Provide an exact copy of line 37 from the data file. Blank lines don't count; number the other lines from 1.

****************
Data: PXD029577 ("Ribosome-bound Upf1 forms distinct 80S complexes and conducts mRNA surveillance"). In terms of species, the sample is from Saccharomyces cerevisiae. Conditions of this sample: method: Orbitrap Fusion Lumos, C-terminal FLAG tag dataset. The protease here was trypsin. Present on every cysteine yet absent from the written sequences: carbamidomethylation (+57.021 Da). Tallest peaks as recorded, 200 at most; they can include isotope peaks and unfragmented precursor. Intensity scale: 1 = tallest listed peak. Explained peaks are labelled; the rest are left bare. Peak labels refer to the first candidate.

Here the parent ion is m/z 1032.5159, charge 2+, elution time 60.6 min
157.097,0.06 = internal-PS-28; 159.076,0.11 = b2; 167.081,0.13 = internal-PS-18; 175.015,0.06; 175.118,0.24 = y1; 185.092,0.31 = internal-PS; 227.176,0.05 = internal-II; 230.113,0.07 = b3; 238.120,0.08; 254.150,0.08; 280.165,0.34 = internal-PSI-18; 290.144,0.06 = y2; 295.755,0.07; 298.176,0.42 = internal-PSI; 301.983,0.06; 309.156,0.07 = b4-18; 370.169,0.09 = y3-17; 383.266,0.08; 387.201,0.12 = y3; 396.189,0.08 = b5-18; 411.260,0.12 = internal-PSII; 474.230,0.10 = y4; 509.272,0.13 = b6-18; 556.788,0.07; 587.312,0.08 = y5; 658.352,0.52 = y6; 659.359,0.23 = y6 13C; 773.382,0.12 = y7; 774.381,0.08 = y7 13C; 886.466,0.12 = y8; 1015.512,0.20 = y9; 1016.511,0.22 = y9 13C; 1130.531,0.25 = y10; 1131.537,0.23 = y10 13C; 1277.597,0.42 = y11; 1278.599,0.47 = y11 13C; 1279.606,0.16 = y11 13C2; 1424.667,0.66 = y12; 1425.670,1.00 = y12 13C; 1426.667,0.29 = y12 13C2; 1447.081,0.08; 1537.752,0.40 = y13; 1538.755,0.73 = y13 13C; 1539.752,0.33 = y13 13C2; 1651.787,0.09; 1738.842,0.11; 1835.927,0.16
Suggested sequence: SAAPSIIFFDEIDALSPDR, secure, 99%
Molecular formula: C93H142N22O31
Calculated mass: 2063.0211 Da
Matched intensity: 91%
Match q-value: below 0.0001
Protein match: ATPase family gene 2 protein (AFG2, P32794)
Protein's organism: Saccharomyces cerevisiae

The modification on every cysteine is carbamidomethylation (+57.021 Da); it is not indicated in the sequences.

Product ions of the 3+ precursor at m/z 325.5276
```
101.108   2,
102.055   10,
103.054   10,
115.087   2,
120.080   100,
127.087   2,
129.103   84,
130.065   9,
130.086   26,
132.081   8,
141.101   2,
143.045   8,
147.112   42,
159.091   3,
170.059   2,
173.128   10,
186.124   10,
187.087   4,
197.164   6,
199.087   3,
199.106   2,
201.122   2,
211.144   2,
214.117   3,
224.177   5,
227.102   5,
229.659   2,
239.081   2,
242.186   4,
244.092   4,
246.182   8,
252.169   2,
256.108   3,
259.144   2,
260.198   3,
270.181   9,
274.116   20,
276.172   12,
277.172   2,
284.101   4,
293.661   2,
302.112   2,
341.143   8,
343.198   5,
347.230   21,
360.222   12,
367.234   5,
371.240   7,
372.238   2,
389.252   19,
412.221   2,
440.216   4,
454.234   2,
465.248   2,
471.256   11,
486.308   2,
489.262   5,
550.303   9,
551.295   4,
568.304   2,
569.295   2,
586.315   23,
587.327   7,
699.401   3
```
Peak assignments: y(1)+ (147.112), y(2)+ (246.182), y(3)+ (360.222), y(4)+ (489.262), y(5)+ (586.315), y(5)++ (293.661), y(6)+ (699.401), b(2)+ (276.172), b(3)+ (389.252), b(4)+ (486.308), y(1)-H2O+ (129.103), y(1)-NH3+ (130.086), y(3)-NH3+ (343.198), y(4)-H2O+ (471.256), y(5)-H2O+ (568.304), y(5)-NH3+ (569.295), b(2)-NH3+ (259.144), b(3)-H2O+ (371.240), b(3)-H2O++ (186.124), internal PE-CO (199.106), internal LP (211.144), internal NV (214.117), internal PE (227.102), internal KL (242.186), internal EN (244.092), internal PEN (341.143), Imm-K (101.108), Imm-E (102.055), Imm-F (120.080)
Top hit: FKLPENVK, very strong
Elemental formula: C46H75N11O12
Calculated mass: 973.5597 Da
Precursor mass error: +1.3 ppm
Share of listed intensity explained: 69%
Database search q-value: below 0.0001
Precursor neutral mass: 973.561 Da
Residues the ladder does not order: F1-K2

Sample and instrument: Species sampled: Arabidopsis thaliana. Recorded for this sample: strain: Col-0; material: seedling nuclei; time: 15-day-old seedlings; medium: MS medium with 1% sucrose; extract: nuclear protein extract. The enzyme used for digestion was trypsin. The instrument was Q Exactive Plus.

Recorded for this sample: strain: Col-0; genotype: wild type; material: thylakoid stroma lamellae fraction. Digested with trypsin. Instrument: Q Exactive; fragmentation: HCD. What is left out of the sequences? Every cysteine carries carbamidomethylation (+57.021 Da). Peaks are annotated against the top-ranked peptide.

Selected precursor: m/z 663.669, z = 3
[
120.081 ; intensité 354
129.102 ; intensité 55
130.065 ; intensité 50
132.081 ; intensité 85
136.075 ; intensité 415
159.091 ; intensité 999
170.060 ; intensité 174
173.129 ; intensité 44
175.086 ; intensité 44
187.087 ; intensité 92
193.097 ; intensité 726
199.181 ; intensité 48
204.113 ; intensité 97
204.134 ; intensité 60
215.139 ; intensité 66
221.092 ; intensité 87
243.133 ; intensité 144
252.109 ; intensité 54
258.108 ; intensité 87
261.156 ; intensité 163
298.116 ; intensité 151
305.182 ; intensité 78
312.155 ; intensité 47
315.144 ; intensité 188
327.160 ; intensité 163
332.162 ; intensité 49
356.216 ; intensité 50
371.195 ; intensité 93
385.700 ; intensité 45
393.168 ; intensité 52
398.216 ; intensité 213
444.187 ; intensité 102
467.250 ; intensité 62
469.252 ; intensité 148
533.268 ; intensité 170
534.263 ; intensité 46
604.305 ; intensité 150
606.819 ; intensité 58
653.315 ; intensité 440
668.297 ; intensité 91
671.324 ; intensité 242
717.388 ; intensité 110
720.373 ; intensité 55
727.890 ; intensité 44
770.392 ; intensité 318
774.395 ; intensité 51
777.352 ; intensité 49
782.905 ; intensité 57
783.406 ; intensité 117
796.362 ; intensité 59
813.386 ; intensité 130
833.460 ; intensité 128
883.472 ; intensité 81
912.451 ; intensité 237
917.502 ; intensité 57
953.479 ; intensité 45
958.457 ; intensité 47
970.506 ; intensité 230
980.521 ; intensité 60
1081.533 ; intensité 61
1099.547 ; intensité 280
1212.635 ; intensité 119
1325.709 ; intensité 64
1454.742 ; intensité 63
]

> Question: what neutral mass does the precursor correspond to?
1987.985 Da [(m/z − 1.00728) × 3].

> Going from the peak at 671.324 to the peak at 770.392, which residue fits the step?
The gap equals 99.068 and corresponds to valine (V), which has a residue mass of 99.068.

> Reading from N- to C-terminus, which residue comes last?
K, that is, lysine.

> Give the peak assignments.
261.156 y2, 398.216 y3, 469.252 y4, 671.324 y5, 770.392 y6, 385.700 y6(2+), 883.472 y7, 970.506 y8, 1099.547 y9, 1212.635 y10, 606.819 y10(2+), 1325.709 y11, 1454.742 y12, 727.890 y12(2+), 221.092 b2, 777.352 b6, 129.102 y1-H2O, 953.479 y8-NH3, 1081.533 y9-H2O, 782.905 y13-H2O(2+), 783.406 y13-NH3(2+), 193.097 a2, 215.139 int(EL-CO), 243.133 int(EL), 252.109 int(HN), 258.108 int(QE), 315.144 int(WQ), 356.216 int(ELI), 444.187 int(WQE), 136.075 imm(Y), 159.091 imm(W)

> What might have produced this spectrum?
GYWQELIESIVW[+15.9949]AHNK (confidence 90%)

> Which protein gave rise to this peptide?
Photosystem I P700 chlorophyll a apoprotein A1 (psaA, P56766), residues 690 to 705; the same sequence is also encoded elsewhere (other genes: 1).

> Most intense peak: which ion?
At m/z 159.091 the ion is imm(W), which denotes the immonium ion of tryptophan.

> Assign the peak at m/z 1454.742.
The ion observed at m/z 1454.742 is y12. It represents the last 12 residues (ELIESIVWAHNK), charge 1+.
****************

214.117   3,